They are files & directories with a "." dot in front of them. Placing a "." dot in front of a file or directory tells the operating system that such files & directories are to be hidden from view in file managers, file requesters & such. File managers & other applications can usually be set to view these normally hidden files. These hidden files & directories usually contain configuration files of some sort.
These hidden files will be referred to as <.dot> files in this article.
Why is it worth knowing about these <.dot> files?
- These files contain settings/configuration information that will often need to be modified
- It is well worthwhile knowing which <.dot> directories & files in your ~/ directory are valuable in saving you time & effort if you have to reinstall Manjaro due to a hardware failure, corrupt data, user error...
- If you are coming from, or going to another distro, this can be extremely valuable knowledge. As again, these <.dot> files can save you an enormous amount of time & effort in configuring your system to be just the way you like it. More on this to come.
- This knowledge can also be used to backup important config files, some of which can have had many, many hours of work in them.
So, what do these <.dot> files in my /home do?
Looking in your ~ directory can identify any folders that have configuration or other customised data for our system, including the DE/WM and applications.
Some examples of these are; panels, trays, clocks, text editors, image viewers, pdf viewers & other applications. A quick look in your ~/.config directory will make this clear.
A reference to key <.dot> files
The following represent some of the most common types of <.dot> files that are found directly in your home folder. This is not an extensive list but represents some of the most common items.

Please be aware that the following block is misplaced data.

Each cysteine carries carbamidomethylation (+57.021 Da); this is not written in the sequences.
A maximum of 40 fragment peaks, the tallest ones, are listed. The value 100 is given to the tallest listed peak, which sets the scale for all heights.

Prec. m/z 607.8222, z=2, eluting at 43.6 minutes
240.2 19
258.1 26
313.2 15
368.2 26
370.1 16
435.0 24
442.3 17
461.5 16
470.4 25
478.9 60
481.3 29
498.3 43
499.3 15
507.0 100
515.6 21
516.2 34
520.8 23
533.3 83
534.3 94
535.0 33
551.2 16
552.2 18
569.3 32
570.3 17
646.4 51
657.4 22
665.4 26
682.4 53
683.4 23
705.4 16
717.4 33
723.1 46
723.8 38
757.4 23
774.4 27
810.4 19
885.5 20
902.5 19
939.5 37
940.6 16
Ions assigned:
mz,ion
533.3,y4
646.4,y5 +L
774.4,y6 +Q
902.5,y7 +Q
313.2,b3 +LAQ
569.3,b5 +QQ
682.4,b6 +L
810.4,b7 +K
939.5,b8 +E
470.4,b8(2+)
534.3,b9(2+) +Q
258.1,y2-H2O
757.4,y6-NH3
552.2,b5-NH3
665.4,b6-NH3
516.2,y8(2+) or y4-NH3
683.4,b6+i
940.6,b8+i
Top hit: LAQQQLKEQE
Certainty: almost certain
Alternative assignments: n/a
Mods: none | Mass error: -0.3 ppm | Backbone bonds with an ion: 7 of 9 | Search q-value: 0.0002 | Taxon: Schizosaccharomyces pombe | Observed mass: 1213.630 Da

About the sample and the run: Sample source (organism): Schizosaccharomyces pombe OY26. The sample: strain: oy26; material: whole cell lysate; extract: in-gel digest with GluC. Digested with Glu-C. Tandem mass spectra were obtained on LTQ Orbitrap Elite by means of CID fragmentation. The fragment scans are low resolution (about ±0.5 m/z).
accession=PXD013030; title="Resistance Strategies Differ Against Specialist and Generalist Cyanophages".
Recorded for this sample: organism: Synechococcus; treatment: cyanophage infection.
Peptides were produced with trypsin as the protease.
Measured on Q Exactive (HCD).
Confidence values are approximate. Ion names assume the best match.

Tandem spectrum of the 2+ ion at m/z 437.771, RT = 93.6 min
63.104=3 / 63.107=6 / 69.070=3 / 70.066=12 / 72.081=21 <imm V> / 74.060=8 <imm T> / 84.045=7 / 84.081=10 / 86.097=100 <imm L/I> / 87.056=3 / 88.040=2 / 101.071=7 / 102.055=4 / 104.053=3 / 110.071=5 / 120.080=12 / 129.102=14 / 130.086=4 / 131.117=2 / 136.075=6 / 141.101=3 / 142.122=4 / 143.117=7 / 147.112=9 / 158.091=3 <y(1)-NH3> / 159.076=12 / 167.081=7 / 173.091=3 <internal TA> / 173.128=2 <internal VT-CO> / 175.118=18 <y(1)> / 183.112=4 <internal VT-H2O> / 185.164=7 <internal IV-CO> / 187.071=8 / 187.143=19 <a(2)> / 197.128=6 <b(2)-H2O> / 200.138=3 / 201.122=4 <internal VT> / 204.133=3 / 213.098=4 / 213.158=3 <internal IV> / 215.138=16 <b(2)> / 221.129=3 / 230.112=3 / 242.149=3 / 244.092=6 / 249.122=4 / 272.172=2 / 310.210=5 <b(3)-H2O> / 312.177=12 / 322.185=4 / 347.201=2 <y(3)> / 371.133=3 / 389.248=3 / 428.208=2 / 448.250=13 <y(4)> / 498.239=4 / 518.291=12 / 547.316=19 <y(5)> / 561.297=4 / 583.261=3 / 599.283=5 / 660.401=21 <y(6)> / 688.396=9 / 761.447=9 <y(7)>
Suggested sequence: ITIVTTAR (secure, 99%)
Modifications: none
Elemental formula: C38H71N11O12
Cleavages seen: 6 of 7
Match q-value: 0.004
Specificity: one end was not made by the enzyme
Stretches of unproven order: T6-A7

Whether the files are important or not cannot be judged in this article - it depends on how much time you have spent on customizing your configuration files. Some window managers can only be configured using these files - in that case they become important. Or you have a collection of scripts in ~/.local/bin - they have become important as they - often - represent a great amount of work.
.cache - Contains cached application files. Keep an eye on this folder as sometimes application caches can grow over time.
.config - This is where most modern applications keep user specific configuartion. This is the first place you should look for application related configuration files. Also, it is worth noting that any config files in this directory will have absolutely no effect if the program that they belong to is not installed on your machine. So orphan config files pose absolutely no danger.
.local - Holds a user specific version of /usr/local. Most notably application launchers can be found in .local/share/applications
.local/bin - Folder for your own scripts - included in your PATH
.mozilla - Configuration data for Firefox
.thunderbird - Configuration and mailboxes for Thunderbird
.ssh - ssh keys, known hosts and other per user ssh configuration
.steam - Data, config and game files for Valve's Steam platform
.gnupg - database for encrypting and signing using GnuPG - your private keys are here as well
.bash_profile & .bashrc - Per user configuration for bash
.xinitrc - If it is present in a user's home directory, startx and xinit execute it. Otherwise startx will run the default /etc/X11/xinit/xinitrc.
.zshrc - Per user configuration for zsh
.netrc - Configurations for accessing e.g. ftp servers
People often get into trouble due to their keeping their old /home partition for a couple of prime reasons:
- 1. Permission problems (if they are using a different user name for example).
- 2. They have a mixture of hidden <.dot> files from multiple distros in /home
Before trying to re-use an existing /home be sure to review this section of the Partioning Wiki Page
When coping <.dot> files from one /home to another, it is important to be selective, especially when doing so between different distros or different versions of the same distro. For example, it is unwise to copy an entire ~/.config over but perfectly safe to bring over many of the files within it on an application by application basis.